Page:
The films have taken the world by storm, now you can find out where Stieg Larsson’s trilogy began on a book tour in Stockholm, says Xav Judd
Tucked away in a corner on Tavastgatan road, from the outside Samirs Gryta could be just any other ordinary restaurant in Stockholm. Its name is emblazoned in thick white letters on a red canopy, which hangs down, casting a partial shadow over nondescript grey walls. Inside, steam rises out of dainty coffee cups and the flicker of white candles illuminates a black-panelled wooden and glass interior. A couple are sitting discussing a criminal conspiracy that could rival any of the theories surrounding the assassination of President Kennedy. Suddenly, all hell breaks loose as a gunman with an automatic weapon tries do away with both of them. But fiction is merging into fact, as I’m on the Millennium tourand my imagination has recreated one of the scenes from that eponymous trilogy of novels.
Stieg Larsson’s The Girl with the Dragon Tattoo
Surely most people know the story behind these books by now, unless they’ve been hiding out in an igloo for the last few years.
They were written by Stieg Larsson, a Swedish journalist and activist, mainly for his own amusement every evening after work. He did try and get the first in the series – The Girl With The Dragon Tattoo – published before his death from a heart attack in 2004. Yet, it wasn’t until twelve months later that this was achieved. Almost immediately, this cliffhanger and the subsequent The Girl Who Played With Fire and The Girl Who Kicked The Hornets’ Nest struck a chord with the public; combined global sales total of more than £19m.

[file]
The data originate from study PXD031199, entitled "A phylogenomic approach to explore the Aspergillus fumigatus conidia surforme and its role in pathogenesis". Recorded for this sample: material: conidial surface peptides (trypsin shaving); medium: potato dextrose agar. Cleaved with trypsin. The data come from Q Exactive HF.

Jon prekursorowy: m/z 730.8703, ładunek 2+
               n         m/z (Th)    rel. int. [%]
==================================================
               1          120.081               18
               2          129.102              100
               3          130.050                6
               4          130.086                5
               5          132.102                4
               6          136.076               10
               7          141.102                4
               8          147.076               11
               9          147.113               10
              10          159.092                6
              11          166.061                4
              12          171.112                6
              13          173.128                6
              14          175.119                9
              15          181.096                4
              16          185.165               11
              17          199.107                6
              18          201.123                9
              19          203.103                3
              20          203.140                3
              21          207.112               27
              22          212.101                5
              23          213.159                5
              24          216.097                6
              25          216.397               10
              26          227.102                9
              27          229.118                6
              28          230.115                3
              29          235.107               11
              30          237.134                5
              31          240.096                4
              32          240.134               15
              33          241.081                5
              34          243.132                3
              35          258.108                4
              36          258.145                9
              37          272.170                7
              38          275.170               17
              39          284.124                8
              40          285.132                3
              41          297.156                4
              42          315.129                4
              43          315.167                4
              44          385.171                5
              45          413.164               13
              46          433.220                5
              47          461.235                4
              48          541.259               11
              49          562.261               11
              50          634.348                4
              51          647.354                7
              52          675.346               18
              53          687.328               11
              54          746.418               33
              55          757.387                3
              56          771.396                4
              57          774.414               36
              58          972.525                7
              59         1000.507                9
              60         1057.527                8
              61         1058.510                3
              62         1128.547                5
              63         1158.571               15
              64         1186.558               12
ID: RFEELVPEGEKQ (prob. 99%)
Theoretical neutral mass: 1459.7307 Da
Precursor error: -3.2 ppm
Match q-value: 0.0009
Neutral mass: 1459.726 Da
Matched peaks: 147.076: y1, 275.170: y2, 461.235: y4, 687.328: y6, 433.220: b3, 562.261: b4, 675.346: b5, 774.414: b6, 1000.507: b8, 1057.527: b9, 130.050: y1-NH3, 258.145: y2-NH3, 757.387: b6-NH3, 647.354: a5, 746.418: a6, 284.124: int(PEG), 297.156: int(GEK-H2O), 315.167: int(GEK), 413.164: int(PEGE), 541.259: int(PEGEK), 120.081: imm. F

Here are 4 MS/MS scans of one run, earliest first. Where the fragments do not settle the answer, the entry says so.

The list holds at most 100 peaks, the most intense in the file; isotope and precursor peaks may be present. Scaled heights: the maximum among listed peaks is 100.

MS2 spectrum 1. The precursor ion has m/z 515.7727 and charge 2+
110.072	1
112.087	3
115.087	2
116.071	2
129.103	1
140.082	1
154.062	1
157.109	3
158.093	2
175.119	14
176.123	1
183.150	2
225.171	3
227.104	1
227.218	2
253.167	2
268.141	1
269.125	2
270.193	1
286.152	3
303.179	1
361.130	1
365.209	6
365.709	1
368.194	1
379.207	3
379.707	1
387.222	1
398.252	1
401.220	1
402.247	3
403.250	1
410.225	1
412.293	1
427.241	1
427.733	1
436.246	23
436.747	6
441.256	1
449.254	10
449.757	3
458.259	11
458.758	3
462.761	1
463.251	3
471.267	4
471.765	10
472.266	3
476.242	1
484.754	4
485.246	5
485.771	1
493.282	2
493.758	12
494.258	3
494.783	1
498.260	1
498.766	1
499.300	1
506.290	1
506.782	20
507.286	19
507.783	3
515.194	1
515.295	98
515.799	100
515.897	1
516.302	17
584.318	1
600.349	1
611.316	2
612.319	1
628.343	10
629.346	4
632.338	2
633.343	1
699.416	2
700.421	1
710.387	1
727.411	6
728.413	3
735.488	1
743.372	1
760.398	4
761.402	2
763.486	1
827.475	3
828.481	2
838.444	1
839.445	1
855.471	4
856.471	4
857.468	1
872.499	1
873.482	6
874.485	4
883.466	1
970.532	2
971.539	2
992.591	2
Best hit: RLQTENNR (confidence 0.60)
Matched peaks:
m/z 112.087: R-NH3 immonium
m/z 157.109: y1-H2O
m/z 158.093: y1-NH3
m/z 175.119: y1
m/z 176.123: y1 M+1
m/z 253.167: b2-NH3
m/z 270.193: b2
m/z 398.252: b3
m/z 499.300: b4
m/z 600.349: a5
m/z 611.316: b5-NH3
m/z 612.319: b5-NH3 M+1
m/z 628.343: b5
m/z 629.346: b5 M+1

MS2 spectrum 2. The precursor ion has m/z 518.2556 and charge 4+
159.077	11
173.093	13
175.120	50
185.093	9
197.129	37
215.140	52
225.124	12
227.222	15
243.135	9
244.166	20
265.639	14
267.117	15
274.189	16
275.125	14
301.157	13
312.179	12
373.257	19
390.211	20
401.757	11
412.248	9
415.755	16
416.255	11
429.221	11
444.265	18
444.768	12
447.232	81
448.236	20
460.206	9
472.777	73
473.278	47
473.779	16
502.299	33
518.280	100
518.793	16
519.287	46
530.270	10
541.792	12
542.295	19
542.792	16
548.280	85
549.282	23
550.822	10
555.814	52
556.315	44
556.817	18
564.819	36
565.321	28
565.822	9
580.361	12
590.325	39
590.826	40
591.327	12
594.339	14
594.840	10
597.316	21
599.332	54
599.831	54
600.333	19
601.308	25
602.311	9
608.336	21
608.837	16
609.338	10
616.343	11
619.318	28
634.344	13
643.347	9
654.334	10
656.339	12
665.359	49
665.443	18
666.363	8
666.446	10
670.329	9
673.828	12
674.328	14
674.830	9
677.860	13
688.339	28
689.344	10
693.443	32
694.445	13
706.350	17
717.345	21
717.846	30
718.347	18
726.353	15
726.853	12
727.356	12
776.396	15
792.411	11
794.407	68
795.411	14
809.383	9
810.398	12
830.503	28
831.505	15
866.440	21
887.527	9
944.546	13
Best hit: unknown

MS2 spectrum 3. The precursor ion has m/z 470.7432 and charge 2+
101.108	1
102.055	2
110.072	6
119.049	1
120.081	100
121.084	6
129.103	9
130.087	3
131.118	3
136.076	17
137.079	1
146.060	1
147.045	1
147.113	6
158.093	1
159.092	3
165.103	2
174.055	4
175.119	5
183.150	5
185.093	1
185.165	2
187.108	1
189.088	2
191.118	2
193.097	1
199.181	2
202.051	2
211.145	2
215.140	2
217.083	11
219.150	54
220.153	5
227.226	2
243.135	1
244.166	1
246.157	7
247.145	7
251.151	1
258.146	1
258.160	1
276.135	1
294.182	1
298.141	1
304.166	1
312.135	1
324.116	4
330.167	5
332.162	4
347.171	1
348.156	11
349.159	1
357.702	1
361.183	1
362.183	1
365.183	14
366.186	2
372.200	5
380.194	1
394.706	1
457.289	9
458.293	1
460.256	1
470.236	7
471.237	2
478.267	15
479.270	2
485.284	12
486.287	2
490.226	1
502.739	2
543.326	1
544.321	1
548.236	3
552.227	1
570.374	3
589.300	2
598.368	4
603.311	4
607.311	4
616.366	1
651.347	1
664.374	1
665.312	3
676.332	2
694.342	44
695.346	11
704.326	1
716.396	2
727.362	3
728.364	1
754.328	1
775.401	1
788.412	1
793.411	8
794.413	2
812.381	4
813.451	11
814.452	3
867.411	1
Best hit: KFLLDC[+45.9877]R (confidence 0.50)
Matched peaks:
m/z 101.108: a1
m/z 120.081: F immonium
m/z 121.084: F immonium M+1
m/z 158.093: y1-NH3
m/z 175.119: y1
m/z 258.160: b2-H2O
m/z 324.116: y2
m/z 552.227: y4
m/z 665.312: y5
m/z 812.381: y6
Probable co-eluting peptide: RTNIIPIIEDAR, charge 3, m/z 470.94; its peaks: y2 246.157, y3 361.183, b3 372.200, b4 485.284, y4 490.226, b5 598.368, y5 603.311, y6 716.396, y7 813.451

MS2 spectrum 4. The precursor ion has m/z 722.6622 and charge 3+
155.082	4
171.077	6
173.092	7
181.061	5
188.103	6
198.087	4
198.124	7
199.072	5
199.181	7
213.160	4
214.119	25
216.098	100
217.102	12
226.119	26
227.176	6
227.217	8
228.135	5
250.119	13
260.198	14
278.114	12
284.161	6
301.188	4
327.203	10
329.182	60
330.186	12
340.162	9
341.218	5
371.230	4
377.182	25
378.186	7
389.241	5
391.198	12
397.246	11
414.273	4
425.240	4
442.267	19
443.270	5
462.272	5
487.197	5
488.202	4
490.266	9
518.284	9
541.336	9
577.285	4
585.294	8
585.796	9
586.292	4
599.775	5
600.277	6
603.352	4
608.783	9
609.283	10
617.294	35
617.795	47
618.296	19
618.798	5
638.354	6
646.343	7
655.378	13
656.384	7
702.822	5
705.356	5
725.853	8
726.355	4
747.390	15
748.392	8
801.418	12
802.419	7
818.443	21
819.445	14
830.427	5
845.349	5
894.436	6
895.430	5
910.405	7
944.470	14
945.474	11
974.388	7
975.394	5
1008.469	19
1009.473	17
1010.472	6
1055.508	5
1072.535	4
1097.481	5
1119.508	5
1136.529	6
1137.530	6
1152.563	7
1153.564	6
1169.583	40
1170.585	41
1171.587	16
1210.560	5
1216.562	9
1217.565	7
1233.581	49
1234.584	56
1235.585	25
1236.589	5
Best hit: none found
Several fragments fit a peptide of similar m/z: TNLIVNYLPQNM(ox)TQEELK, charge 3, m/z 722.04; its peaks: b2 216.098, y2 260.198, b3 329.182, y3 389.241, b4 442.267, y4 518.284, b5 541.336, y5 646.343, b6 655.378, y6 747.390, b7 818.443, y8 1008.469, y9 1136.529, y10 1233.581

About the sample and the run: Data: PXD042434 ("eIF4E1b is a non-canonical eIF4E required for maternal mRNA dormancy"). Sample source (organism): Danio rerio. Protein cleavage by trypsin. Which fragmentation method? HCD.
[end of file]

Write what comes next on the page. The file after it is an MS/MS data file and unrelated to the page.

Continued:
Such phenomenal success is no surprise, as the paperbacks and later films have some of the most fascinating characters ever invented. The heroine is Lisbeth Salander, a foxy, lesbian, computer-hacking vigilante who gives a new meaning to the term kick-ass. And her partner in crime is Mikael Blomkvist, a dedicated investigative reporter and publisher (of Millennium magazine), whom Larsson has clearly based on himself.
Together, this pair of über-sleuths roam the 20th century pastel townhouses, parks and cafés of Stockholm and further afield, trying to get to the bottom of various mysteries. And the Millennium tour leads me to several of these places, plus various other haunts from their world.
For the entirety of our tour we are based in Södermalm, an island and one of the four districts (the Innerstaden) which form the nucleus of Sweden’s capital city.
We begin on the enchanting narrow cobbled streets near Bellmansgatan 1, the location of Blomkvist’s luxurious apartment. Other sites we encounter in this, the most bohemian milieu of the whole city, are Salander’s flat, the Millennium office and the Mellqvist Kaffebar. In the latter, like much of the trilogy, reality and drama collide, as Larsson actually used to visit for breakfast. And, indeed, similar to his two main protagonists he knew a bit about being targeted for murder, as he was on a death list for exposing right-wing organisations.
Throughout our excursion, Elisabeth, our guide, also tells us about historical and contemporary Stockholm and its (830,000) inhabitants. This makes the whole experience even more thrilling.
Need to know
When to go: Tours in English
every Saturday at 11.30am. They last approximately two hours and cost
£12, usually finishing at the Stockholm City Museum, where there’s a small Millennium exhibition.
Getting there: SAS (08712267760; flysas.co.uk) flies from Heathrow to Stockholm, with returns from £124.
Getting around: There’s an underground system, trains and buses.
Visas: South Africans need a
Currency: Swedish Krona.
1 GBP = 10.5 SEK.
Language: Swedish, but nearly everyone speaks English.
Going out: A beer
costs about £5.60.
Accommodation: City Backpacker’s Hostel does dorm beds from £22.